As we gear up for another exciting pride month, it’s essential to look back at history to appreciate how far the LGBTQ+ community has come. Since its inception in 1970, the Chicago Pride Parade has witnessed immense growth, evolving from a small march to one of the largest Pride parades globally. This annual event has become an iconic symbol of love, acceptance, and support for LGBTQ+ rights, attracting millions of participants, spectators, and supporters.
The First Chicago Pride Parade
The origins of the Chicago Pride Parade can be traced back to the Stonewall riots in 1969, which sparked the global gay rights movement. Organized on June 27, 1970, the first Chicago Pride Parade started as a modest, yet purposeful march from Washington Square Park to the Water Tower, ultimately reaching the Civic Center. It was a defining moment for the LGBTQ+ community of Chicago, as, for the first time, people came together to advocate for their rights and visibility.
The Pride Parade Grows
Initially, the parade took place exclusively in the Lakeview East neighborhood. However, with increasing participation and support from the community, the parade route had to be expanded to accommodate the growing crowds. In recent years, the Chicago Pride Parade has extended its outreach to the Uptown neighborhood, beginning at the corner of Broadway and Montrose, and continuing through Belmont, Halsted, Broadway, and Lincoln Park.
Political Participation and Support
As more LGBTQ+ individuals took an active part in politics and used their resources for political action, politicians began taking notice of the community’s power. Both the Illinois Democratic and Republican parties have displayed strong representation in the Chicago Pride Parade, signifying the growing importance of LGBTQ+ rights as a nonpartisan issue.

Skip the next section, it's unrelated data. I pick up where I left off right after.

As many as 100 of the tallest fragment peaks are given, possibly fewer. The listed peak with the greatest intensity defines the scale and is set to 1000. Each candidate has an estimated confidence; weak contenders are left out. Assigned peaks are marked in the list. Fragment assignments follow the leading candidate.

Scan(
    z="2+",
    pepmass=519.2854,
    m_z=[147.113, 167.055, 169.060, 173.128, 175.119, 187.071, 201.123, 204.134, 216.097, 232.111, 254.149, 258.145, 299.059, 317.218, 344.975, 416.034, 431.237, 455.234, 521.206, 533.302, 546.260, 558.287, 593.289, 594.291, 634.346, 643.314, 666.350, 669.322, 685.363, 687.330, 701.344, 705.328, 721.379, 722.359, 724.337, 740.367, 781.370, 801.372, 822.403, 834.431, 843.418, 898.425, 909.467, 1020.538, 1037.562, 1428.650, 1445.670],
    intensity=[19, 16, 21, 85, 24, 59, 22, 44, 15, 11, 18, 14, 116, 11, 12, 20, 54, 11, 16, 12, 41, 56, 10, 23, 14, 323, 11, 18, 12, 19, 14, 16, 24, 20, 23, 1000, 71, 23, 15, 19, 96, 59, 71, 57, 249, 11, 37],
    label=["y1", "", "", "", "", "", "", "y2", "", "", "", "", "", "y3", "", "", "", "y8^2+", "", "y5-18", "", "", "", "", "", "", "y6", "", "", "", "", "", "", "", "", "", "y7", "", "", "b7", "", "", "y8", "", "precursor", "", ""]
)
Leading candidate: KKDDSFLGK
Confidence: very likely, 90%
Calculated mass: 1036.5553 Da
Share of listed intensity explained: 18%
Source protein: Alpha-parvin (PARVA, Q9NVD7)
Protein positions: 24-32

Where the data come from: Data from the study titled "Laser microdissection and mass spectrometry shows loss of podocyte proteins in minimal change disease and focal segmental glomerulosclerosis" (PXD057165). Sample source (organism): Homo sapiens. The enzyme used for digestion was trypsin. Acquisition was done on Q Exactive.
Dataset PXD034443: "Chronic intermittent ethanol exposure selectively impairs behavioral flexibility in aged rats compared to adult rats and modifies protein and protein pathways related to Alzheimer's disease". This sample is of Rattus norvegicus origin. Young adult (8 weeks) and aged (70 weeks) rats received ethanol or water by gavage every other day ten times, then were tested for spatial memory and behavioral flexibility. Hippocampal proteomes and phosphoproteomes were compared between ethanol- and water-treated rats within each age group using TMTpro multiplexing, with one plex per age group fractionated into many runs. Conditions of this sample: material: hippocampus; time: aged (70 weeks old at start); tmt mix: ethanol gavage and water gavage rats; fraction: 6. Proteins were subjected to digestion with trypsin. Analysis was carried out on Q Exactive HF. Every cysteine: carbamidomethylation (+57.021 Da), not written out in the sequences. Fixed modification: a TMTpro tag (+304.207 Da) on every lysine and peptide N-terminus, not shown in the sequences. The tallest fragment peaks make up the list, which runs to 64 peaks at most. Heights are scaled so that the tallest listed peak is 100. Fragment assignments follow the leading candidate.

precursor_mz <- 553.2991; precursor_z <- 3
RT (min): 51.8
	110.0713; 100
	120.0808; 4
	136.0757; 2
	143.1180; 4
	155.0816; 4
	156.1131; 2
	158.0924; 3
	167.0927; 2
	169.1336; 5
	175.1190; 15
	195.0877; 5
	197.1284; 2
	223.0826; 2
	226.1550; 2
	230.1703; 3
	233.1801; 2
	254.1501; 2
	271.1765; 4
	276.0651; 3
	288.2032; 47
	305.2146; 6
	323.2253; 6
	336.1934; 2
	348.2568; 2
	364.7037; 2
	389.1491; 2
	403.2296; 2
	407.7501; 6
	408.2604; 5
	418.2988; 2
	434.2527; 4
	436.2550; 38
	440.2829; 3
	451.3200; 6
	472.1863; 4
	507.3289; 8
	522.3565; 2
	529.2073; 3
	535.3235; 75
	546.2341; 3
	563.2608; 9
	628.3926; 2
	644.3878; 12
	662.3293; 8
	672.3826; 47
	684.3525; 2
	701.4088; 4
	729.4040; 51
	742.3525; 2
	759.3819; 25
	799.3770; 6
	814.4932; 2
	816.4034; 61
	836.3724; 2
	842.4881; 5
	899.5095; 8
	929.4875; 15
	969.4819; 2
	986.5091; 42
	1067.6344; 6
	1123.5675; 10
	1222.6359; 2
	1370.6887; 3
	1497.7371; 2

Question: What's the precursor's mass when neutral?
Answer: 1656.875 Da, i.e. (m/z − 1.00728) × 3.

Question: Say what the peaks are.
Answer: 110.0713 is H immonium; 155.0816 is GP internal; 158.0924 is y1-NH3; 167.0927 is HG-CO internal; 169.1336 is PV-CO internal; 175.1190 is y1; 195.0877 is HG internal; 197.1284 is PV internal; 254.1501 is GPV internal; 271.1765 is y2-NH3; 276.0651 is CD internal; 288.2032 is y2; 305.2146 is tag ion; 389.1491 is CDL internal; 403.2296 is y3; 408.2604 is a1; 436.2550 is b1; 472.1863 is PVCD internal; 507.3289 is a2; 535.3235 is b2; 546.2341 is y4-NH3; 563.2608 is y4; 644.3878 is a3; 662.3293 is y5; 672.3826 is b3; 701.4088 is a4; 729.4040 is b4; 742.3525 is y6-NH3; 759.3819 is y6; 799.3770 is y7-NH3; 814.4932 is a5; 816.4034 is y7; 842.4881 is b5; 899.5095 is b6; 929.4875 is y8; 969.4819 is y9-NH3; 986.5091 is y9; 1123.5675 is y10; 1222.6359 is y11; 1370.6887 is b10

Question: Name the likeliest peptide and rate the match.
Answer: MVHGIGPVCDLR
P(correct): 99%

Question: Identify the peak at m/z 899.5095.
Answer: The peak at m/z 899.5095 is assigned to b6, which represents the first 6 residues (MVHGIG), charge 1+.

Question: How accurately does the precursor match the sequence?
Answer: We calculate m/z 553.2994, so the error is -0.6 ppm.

Over the years, the Chicago Pride Parade has hosted numerous special guests and celebratory moments. In 2009, the parade marked its 40th anniversary, drawing over 500,000 spectators. A year later, the Chicago Blackhawks’ Brent Sopel and the Stanley Cup made an appearance, honoring the late Brendan Burke, the gay son of Maple Leafs’ GM Brian Burke.
In 2011, the parade continued to grow, with over 800,000 attendees and 250 entries. This massive turnout prompted a reorganization of the parade route for the following year. Since 2013, the Chicago Pride Parade has consistently attracted over one million attendees each year, making it one of the largest Pride parades worldwide.
Adding To the Celebration
In 2019, the 19th Annual Pre Parade Celebration, commonly known as Chicago’s two-day Pride Fest, took place. More than 100,000 people attended the festival, held on the weekend before the Pride Parade. This event occurs annually in Chicago’s North Halsted neighborhood and features numerous performers across three main stages.
Not only are the streets packed for Pride Fest, but many parties have sprung up leading up to the Pride Parade, making it a “pride week” inside of Pride Month.
Pride in the Park Begins
In 2019, the first Pride in the Park festival happens as the first official LGBTQ+ event ever held in world famous Grant Park. It expands the footprint of Pride celebrations in Chicago even further, bringing national talent alongside local performers to the heart of downtown Chicago. Pride in the Park is now on it’s 4th year at the time of this post.
The Chicago Pride Parade has come a long way since its modest beginnings in 1970. Today, it serves as an inspiring reminder of the resilience and strength of the LGBTQ+ community, highlighting the importance of unity and acceptance in the fight for equal rights. As we celebrate Pride Month and honor the progress made, it’s crucial to remember that the struggle for true equality is ongoing. Let us continue to stand in solidarity with the LGBTQ+ community and support their fight for a more inclusive and just world.